U.S. President Donald Trump on Jan. 22 issued new import tariffs on foreign-made solar cells and modules. While the tariffs may briefly disrupt the U.S. solar industry, the announcement provides much-anticipated certainty for future solar development costs.
As discussed in detail in a Nov. 7, alert, “ITC Makes Recommendations in Solar Trade Case,” Georgia-based solar panel manufacturer Suniva Inc. in April 2017 filed a petition with the U.S. International Trade Commission (ITC) pursuant to section 201 of the Trade Act of 1974. Suniva later was joined in the case by SolarWorld Americas Inc. Both companies alleged that they have faced financial hardship as a result of foreign competitors inundating the market with less-expensive panels. The ITC agreed — finding unanimously on Sept. 22 that the increased quantities of foreign solar panel imports are a substantial cause of serious injury to domestic solar panel manufacturing.
On Oct. 31, the commissioners announced their recommendations to remedy the injury caused by imported solar cells and modules. Although the commissioners were divided on the precise remedy to apply, they generally recommended an initial increase in duties of between 30 and 35 percent for all imported solar cells and modules above a certain threshold.
President Trump’s decision to impose tariffs is largely consistent with the ITC’s recommendations. While the first 2.5 gigawatts of imported solar cells and modules will not be subject to the new duties, all imports beyond that threshold will have a 30 percent tariff for the first year. The tariff will decrease by 5 percent each year for the subsequent three years.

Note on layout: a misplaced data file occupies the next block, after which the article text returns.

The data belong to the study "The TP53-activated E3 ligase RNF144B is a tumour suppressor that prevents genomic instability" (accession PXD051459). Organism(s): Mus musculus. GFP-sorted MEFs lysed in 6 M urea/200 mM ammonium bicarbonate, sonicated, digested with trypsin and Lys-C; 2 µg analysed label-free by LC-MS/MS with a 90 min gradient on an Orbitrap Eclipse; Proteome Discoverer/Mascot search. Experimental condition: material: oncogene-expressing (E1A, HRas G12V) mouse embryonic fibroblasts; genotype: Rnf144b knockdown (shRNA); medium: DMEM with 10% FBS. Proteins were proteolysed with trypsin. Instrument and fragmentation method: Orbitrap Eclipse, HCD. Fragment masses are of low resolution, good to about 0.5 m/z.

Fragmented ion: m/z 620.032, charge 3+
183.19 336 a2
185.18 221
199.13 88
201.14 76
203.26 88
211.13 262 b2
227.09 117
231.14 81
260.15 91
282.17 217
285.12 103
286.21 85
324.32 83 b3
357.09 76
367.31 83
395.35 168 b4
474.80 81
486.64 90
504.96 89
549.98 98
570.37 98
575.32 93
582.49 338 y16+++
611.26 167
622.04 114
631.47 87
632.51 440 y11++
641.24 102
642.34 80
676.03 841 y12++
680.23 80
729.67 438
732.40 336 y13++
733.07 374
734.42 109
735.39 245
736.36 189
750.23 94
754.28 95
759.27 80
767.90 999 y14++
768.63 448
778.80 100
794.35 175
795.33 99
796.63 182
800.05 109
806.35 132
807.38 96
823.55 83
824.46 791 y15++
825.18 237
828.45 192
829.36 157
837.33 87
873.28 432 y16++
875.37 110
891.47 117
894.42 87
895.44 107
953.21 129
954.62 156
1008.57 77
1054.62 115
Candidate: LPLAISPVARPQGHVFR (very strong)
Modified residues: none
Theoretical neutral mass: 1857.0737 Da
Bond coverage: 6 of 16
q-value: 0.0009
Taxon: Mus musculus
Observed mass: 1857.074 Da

It remains to be seen what impact the tariffs will have on the domestic solar panel manufacturing industry. The initial 30 percent tariff is expected to increase the cost of foreign solar cells and modules by approximately 10 to 12 cents per watt. This is significantly lower than the 32 cents-per-watt tariff that Suniva and SolarWorld had requested.
While providing some relief to domestic solar panel manufacturing, the increased cost of solar cells and modules may create a slight disturbance in the rest of the U.S. solar industry, potentially slowing the immediate development of new solar projects.
The overall outlook for the U.S. solar industry is still strong, however. The announcement of solar panel tariffs, while sure to initially increase prices, also provides a level of certainty for solar developers that has been missing for the better part of a year while the ITC case moved toward resolution. In anticipation of a potential tariff, 2017 saw a spike in solar module demand that drove up module prices by nearly 15 cents per watt. As a result, the increased cost from the tariffs has, to some extent, already been reflected in current module pricing.
Now that the tariff is implemented, module costs are likely to stabilize at approximately the same prices seen in late 2016 and early 2017. Even with new tariffs on imported solar panels, solar development costs are likely to continue their downward trend over the next several years, resulting in increased development.